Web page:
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Photo credit: Red Modern Furniture.

 They say desire enters through the eye.  I first saw the horse head on AuctionZip, while browsing upcoming country auctions.  By the time I sat down in my reserved plastic folding chair for the all-day sale, I knew I had to have it.  Five hours and $250 later, it was mine.

The life-size (yes, life size) cast iron horse head measures 28 inches long and weighs at least 100 pounds.  Four holes in the lozenged back-plate are for masonry mounts.  That and the rusty patina suggest that it spent a lot of years outdoors, though there are plenty of ways of faking age.  Although deeply rusted, detailed modeling still shows through.  It makes a statement, to say the least.

So what could it be? Well, it’s possible it’s just a reproduction for the design and decorator trade.  But if it were genuine architectural salvage, here are a few possibilities.

  • Emblem of a boucherie chevaline.  Butcher shops specializing in horseflesh abounded into the early twentieth century and are still found western Europe, most notably France and Austria.  The symbol of these butcher shops is a horse head mounted over the door.  Most examples, however, are gilded zinc or tole, not the much heavier cast iron of this piece.

  • Architectural element from a commercial stable or tack shop.  Here in Warrenton where equestrian businesses flourish, variations on this idea are common.  Nowadays these tack shop signs are usually fiberglass or plaster, but stone and iron examples were once common.  A ca. 1900 cast iron horse head that once graced the facade of Manhattan’s Kauffman’s Saddlery is currently on the market for $35,000.

If I had to guess, I’d say it’s probably American (or at least, not European) and designed to be mounted on the wall of a saddlery, farrier’s or livery stable, explaining both the subject and medium.  But the number of almost identical examples on the internet makes me question its authenticity.  In photographs, similar casting flaws appear around the mouth  that make me wonder if all came from the same modern foundry.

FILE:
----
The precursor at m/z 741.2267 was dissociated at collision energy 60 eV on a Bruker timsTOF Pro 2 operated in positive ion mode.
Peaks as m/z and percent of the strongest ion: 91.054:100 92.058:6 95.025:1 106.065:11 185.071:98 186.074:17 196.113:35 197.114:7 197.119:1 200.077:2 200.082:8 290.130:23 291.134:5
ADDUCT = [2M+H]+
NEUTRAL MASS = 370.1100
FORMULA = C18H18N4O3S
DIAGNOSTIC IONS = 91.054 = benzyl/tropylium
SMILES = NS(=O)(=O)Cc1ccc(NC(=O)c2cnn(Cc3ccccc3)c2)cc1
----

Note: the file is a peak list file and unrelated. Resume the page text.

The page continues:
So what’s it worth? Without any certain provenance there’s no way to assign the high values of the Kauffman piece or even a French butcher’s sign.  But there are reliable comparables.  At the time of this writing, there’s a nearly identical one on Ebay with a minimum opening bid of $499.  Another is being offered by an architectural salvage company in Indianapolis for $935.  And four more, also strikingly similar, are being sold by a design store in Phoenix for $2,800 each.  Thus, whether it’s genuine or not, it has market value as a piece of decoration with a big look.  If we settle on an average of the three most similar examples we get a number that seems about right.  So that’s what I’m going with:

Cast iron horse head of unknown date and origin, possibly a saddler’s sign.  Approximate value: $1,400.

Now let me put the question out there: what do you think it is and can you help us identify it with greater certainty?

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